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One question that often comes up is “When is my sermon ready to preach?” This question comes from many types of preachers. Some are those who allow the demands of ministry to overcome their need to preach an effective sermon. So this type of preacher is looking for the minimum.

Other preachers, however, make the opposite mistake and never think the sermon is ready for preaching. They could study and prepare for 100 hours and still find something wrong with the sermon.They go into the pulpit timidly and without the confidence that should come from adequate preparation.

So how do you know? Well, you should know a few things if you are going to be a prepared preacher. The first thing you need to realize is that the sermon is never done. In fact, as Dr. Brad Braxton noted, a sermon is not the manuscript, but a sermon happens in the preaching moment. And I am sure you have gone in the pulpit with a prepared message and had the Spirit change that message in the preaching moment—maybe the Spirit altered word choice and even gave you a better illustration.

Yes, we must realize that the Spirit often shows up with the editing pen and makes alterations as we preach. It is important to be open to that leading and to follow it.

Another thing we need to remember is that no matter how much effort we put into preparation, when we preach that sermon again, we will more than likely make alterations to the sermon manuscript (or outline). So again, the sermon is never done…

Follow a Comprehensive Sermon Preparation Method

OK, the sermon is never done, but when can we as preachers know that we are ready to preach it? I would make a few recommendations.

First, follow a full sermon construction method. There is not simply one way to put a sermon together, but find a comprehensive method that seems to work for you. Remember, don’t be afraid to make alterations to the method as you become a better preacher.

In your method, I would encourage you to capture your initial interaction with the text before delving into the depths of study. Yes, you need to study deeply, but only after you capture your initial thoughts and observations. Those will be refined and fixed and cleaned up as time goes on. That initial interaction provides pointers to illustrations, questions, points, titles and other points.

Then go deep into the text to understand what God wants the people to hear.

Edit and Practice

After you have completed a comprehensive sermon preparation method, next edit your sermon manuscript or outline at least three times. Edit for theology one time. Edit for verbiage and word choice one time. And finally, edit for grammar. These will help you make sure you say what you intend to say.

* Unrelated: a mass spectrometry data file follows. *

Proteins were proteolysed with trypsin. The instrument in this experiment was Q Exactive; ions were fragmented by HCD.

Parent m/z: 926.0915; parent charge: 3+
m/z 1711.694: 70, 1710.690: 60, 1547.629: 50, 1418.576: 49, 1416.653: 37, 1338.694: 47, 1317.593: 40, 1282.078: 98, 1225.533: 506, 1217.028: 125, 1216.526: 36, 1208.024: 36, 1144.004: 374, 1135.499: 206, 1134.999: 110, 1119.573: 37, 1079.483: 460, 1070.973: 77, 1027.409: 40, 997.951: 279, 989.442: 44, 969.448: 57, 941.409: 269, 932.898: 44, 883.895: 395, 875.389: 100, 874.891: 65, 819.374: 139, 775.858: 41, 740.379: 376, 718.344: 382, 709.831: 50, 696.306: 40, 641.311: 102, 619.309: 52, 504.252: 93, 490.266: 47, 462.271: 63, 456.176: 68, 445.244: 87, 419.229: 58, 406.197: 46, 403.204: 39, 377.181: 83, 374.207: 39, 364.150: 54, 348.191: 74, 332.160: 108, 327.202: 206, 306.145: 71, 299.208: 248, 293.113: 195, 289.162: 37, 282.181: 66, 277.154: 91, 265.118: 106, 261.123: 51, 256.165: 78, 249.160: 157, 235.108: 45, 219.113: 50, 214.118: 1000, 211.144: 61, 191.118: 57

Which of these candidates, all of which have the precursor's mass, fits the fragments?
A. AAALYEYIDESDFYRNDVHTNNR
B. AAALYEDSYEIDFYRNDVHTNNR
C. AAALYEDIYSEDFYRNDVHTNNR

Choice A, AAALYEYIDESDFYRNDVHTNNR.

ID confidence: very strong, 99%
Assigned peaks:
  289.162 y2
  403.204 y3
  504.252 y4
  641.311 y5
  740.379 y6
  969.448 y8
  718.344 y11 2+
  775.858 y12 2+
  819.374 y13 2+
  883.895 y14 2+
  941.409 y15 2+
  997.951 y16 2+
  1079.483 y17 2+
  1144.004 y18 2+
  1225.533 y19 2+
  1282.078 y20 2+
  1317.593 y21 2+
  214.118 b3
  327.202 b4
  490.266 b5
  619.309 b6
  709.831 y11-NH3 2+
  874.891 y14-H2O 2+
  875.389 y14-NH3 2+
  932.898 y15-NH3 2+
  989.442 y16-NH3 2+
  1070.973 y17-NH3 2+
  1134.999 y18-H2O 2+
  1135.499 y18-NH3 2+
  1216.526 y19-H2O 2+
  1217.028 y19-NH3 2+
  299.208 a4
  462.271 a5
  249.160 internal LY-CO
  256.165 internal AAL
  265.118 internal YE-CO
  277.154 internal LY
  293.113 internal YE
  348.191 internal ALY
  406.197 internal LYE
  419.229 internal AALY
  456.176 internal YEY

Practice your sermon out loud. How does it sound? Does it feel ready? What is missing? Do this a few times, but don’t overdo it; as I noted before, you can always make changes to a sermon manuscript.

Bathe your preparation in prayer. Ask for God’s help all the way through the process of sermon preparation.

If you have done those things, then stand up and preach the message with power, knowing that you have done what you needed to do to get your sermon ready for preaching. Go ahead and make alterations for next time, but know that God will use your sermon to make positive changes in the lives of your people.

Sherman Haywood Cox II is the director of Soul Preaching. He holds the M.Div with an emphasis in Homiletics and a M.S. in Computer Science.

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Phillip Holbrook

commented on Sep 25, 2014

Great article! There's a tremendous amount of homiletical training in this one short article.

Jonathan Mbuna

commented on Sep 26, 2014

A balanced article and I love it since it combines spiritual approach and adds in human effort. Most important is the 'bathing of sermon in prayer!!!'

John Peterson

commented on Sep 26, 2014

My homiletics professor does a great job teaching basic sermon construction, but doesn't include this information or anything related to delivery. This article should be mandatory for anyone who is called to preach God's word. Thank you.

Buddy Sipe

commented on Sep 26, 2014

I have been preaching for 60 years. Called to pastor my first congregation at age 21. In those early days, I would go to the pulpit (next door to our home) and "practice" my sermon. I realized the Saturday night practice was always better in delivery and content than the Sunday morning live. So, after a year of that, I stopped the practicing my sermon. After the Spirit has ceased in the construction of the sermon, I put it aside until Sunday morning. According to my wife of 53 years, they seem fresh.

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